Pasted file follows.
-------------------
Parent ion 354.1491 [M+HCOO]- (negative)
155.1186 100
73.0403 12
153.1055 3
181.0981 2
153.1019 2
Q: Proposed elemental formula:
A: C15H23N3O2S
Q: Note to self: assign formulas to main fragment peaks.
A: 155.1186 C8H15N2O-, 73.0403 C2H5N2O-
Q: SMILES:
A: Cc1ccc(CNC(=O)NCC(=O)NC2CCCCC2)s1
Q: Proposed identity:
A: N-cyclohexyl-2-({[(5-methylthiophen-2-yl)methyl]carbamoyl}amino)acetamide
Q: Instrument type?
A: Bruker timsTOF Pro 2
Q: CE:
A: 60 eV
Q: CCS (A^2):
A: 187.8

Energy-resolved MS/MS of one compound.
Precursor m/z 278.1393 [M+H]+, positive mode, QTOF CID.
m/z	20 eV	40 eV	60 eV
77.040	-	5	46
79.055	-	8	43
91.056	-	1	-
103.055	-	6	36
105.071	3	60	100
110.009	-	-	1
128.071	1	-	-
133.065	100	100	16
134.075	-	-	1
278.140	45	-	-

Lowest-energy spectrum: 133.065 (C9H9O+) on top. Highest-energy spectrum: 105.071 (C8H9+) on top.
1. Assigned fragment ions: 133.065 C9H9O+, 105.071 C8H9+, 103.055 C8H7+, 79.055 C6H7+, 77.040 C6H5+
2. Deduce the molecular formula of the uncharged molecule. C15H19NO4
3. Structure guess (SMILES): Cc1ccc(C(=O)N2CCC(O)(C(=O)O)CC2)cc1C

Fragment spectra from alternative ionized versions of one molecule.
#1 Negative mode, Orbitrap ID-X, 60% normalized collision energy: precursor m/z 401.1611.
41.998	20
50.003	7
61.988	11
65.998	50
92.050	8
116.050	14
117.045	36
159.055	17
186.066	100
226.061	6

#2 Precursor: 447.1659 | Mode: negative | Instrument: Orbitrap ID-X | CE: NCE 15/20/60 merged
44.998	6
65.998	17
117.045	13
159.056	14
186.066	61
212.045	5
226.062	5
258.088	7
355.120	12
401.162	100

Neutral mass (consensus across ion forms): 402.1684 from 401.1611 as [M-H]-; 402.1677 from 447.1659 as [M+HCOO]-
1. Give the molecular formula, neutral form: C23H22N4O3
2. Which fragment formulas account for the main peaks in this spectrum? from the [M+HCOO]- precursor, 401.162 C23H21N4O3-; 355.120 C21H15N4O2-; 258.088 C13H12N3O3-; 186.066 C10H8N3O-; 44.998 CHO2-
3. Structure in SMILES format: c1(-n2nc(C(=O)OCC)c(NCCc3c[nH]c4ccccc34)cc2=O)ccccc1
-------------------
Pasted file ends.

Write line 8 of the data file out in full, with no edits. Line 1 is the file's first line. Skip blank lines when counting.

A: C15H23N3O2S